Within the past six weeks, documents outlining New York City’s secret war against electronic tobacco were leaked to the public. The contents of the documents are hardly surprising given New York’s recent assault on items sold in convenience stores, fast-food restaurants and supermarkets.
The documents were leaked by the Consumer Advocates for Smoke-free Alternatives Association (CASAA), an advocacy group aimed at raising awareness and protecting rights to access to reduced harm alternatives. What’s more, while tobacco and menthol flavored e-cigarettes would still be available in retail stores, all other flavored e-cigarettes could only be sold in age-restricted “tobacco bars.” Unfortunately, NYC prohibits the operation of “tobacco bars” unless they were already in operation prior to Dec. 31, 2001.
In May, an official from the NYC Department of Health and Mental Hygiene stood before the Council Health Committee and stated that it was not their intention to regulate e-cigarettes or ban the sale of flavored e-cigarettes. Greg Conley, legislative director for Consumer Advocates for Smoke-free Alternatives Association (CASAA), told me that approximately 20 e-cigarette users spoke before the Health Committee and it was strongly implied by the Council members that ordinances would be amended to protect consumer access to low-risk alternative tobacco products.
“For three months, there was silence from the Mayor’s office, Department of Health, and the City Council on the e-cigarette issue,” Conley said. “Now, with local media attention focused on the mayoral race and other issues, a new draft of the ordinances has been leaked. The new drafts completely ignore the written and verbal comments made by e-cigarette users. Worse, the new drafts absurdly claim that e-cigarette marketing is designed to deter smokers from quitting, despite the fact that clinical trial and survey data show that e-cigarettes help smokers quit.”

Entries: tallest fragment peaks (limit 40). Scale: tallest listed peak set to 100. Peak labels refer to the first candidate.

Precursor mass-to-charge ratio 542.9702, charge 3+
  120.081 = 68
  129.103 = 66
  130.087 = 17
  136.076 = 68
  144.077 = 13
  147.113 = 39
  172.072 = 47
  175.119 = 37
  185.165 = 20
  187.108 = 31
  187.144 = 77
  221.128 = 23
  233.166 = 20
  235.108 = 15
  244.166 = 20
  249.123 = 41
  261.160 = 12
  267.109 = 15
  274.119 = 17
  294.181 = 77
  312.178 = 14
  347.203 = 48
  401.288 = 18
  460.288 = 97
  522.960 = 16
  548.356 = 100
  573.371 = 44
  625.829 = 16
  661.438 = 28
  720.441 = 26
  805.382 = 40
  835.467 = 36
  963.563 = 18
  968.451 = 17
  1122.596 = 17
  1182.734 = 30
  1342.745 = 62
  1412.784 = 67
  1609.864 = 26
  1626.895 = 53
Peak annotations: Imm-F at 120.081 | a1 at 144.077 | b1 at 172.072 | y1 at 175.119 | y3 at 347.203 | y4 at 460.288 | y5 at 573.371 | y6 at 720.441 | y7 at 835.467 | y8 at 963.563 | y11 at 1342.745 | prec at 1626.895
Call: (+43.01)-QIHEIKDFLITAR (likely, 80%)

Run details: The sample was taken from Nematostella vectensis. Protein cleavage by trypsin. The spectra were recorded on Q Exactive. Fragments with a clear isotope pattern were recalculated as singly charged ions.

Conley indicated that the Bloomberg administration is banking on the City Council to “rubber stamp” his new ordinances “which would constitute a backdoor, unannounced ban on the sale of flavored e-cigarettes and e-cigarette liquid in New York City. Banning flavored e-cigarettes will do absolutely nothing to protect public health. Indeed, considering the clear evidence that e-cigarettes are helping smokers quit or greatly reduce their cigarette consumption, restricting availability could lead less smokers to quit.”
Like Conley, convenience store industry veteran and tobacco consultant Lou Maiellano told me that New York City is simply failing to do its homework. “In light of recent research and its findings on electronic cigarettes, this proposal is simply absurd,” he said.
If New York is Gotham, retail stores must be its kryptonite because the city is earning a well-deserved reputation for systematically eradicating (or at least trying to) the sale of products it doesn’t like without a single regard to personal rights. It has destroyed tobacco profitability with exorbitant taxes, it has stuck its nose in the kitchens of restaurants and delis to monitor ingredients, such as sodium, and it continues to push for maximum cup sizes on dispensed beverages. It simply boggles the mind how one city can wield such a mighty sword when it comes to the eating habits of its residents. It’s not just disturbing, it’s downright outrageous. No one will ever be able to convince me that a grown person should be denied a Super Big Gulp simply because of some bureaucratic whim.
I understand a lot of things. I understand why sides are divided on difficult societal issues like legalizing marijuana, gun control, abortion, etc. Those are extraordinary subjects open for debate and interpretation. The right to puff on an electronic cigarette or sip on a Slurpee must not be mentioned in the same breath with these other serious issues. If Mayor Bloomberg has his way, it will be.